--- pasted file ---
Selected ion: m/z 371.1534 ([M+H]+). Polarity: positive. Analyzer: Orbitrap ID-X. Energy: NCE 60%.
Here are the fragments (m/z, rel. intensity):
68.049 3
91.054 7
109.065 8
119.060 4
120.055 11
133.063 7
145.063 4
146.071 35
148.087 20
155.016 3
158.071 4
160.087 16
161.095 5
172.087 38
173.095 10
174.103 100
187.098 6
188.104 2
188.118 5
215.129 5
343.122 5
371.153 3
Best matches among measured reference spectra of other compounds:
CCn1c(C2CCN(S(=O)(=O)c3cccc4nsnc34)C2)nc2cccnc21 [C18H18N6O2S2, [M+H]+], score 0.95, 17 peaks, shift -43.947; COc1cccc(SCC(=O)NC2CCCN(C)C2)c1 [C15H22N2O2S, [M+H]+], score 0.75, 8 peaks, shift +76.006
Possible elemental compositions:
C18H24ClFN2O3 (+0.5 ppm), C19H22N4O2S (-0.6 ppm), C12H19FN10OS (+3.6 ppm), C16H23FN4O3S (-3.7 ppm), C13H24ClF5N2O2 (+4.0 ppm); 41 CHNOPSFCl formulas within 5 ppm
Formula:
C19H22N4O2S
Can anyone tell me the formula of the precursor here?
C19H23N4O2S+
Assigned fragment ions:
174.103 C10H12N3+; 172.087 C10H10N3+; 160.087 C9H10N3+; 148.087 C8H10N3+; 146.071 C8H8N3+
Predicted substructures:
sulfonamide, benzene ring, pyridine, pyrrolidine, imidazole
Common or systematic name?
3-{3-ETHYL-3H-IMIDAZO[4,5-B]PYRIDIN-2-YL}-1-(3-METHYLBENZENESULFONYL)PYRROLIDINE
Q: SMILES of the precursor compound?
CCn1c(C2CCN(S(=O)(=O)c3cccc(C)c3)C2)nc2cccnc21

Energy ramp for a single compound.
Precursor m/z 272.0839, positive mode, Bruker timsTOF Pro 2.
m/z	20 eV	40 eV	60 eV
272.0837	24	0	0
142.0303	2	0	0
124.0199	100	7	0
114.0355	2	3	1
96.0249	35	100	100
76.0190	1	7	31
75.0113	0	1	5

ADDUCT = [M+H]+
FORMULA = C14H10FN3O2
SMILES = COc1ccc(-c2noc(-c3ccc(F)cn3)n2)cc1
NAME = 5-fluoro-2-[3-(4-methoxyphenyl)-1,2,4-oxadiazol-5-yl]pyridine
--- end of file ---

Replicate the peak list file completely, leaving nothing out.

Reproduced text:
Selected ion: m/z 371.1534 ([M+H]+). Polarity: positive. Analyzer: Orbitrap ID-X. Energy: NCE 60%.
Here are the fragments (m/z, rel. intensity):
68.049 3
91.054 7
109.065 8
119.060 4
120.055 11
133.063 7
145.063 4
146.071 35
148.087 20
155.016 3
158.071 4
160.087 16
161.095 5
172.087 38
173.095 10
174.103 100
187.098 6
188.104 2
188.118 5
215.129 5
343.122 5
371.153 3
Best matches among measured reference spectra of other compounds:
CCn1c(C2CCN(S(=O)(=O)c3cccc4nsnc34)C2)nc2cccnc21 [C18H18N6O2S2, [M+H]+], score 0.95, 17 peaks, shift -43.947; COc1cccc(SCC(=O)NC2CCCN(C)C2)c1 [C15H22N2O2S, [M+H]+], score 0.75, 8 peaks, shift +76.006
Possible elemental compositions:
C18H24ClFN2O3 (+0.5 ppm), C19H22N4O2S (-0.6 ppm), C12H19FN10OS (+3.6 ppm), C16H23FN4O3S (-3.7 ppm), C13H24ClF5N2O2 (+4.0 ppm); 41 CHNOPSFCl formulas within 5 ppm
Formula:
C19H22N4O2S
Can anyone tell me the formula of the precursor here?
C19H23N4O2S+
Assigned fragment ions:
174.103 C10H12N3+; 172.087 C10H10N3+; 160.087 C9H10N3+; 148.087 C8H10N3+; 146.071 C8H8N3+
Predicted substructures:
sulfonamide, benzene ring, pyridine, pyrrolidine, imidazole
Common or systematic name?
3-{3-ETHYL-3H-IMIDAZO[4,5-B]PYRIDIN-2-YL}-1-(3-METHYLBENZENESULFONYL)PYRROLIDINE
Q: SMILES of the precursor compound?
CCn1c(C2CCN(S(=O)(=O)c3cccc(C)c3)C2)nc2cccnc21

Energy ramp for a single compound.
Precursor m/z 272.0839, positive mode, Bruker timsTOF Pro 2.
m/z	20 eV	40 eV	60 eV
272.0837	24	0	0
142.0303	2	0	0
124.0199	100	7	0
114.0355	2	3	1
96.0249	35	100	100
76.0190	1	7	31
75.0113	0	1	5

ADDUCT = [M+H]+
FORMULA = C14H10FN3O2
SMILES = COc1ccc(-c2noc(-c3ccc(F)cn3)n2)cc1
NAME = 5-fluoro-2-[3-(4-methoxyphenyl)-1,2,4-oxadiazol-5-yl]pyridine